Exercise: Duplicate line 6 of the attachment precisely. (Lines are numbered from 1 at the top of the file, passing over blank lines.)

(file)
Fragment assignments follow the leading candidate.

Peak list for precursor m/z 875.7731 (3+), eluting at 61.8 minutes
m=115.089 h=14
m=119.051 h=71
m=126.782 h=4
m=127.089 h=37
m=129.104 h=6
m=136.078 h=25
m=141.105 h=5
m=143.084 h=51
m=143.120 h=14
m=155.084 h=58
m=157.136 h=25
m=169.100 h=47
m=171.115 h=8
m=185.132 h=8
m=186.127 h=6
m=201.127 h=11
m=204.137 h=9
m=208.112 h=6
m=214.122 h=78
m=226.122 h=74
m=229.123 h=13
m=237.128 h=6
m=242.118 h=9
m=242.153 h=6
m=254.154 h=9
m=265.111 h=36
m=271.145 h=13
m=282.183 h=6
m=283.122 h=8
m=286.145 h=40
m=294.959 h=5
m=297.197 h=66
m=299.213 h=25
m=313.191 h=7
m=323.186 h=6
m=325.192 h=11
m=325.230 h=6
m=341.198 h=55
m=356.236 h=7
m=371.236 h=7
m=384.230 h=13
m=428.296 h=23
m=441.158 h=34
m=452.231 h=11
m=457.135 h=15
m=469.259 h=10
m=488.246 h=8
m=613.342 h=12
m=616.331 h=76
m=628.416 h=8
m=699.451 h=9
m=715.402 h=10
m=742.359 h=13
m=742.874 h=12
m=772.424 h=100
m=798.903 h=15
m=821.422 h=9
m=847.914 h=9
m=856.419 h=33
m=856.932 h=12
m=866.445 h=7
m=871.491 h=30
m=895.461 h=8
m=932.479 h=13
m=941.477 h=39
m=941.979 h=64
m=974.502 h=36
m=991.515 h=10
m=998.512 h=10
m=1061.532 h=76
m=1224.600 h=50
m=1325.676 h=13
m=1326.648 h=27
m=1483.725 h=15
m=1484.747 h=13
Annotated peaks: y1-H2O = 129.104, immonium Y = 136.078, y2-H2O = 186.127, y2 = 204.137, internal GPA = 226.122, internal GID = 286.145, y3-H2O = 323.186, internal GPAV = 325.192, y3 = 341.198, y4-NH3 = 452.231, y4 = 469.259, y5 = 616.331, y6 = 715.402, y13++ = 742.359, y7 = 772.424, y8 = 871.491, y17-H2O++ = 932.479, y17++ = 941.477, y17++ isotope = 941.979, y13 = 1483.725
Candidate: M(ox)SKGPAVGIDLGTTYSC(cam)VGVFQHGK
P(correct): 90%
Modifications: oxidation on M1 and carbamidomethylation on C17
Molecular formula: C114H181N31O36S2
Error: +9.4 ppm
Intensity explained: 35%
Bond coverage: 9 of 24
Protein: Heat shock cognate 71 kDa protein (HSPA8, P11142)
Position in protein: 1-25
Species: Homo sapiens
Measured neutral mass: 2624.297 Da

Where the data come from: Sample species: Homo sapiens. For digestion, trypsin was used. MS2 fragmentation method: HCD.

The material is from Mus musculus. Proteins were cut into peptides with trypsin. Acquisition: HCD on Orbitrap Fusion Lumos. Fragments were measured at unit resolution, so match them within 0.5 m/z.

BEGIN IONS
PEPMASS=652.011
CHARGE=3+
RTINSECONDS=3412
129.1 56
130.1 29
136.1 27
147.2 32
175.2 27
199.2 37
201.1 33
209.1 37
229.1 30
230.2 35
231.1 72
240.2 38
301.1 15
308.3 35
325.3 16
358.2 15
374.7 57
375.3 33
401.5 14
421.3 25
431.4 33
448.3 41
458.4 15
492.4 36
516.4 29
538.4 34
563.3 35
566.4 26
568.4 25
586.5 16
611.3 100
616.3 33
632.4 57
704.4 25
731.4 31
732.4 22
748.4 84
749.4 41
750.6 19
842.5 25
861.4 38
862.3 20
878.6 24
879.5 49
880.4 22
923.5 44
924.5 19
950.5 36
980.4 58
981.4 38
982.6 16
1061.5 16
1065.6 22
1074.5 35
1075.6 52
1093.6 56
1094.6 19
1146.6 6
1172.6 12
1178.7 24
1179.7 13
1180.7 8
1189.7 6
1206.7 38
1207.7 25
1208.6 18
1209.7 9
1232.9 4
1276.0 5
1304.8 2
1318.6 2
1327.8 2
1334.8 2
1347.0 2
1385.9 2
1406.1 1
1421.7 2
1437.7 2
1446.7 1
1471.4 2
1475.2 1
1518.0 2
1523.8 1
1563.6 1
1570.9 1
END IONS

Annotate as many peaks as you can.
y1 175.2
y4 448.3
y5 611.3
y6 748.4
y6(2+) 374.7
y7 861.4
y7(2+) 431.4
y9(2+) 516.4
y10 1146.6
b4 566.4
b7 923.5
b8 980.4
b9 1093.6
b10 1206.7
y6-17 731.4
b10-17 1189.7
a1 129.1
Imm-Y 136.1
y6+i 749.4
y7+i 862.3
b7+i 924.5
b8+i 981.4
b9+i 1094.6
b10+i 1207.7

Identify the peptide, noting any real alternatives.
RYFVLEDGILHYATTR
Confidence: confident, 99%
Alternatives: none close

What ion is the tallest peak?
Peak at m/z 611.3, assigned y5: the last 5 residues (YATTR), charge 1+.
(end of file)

m=127.089 h=37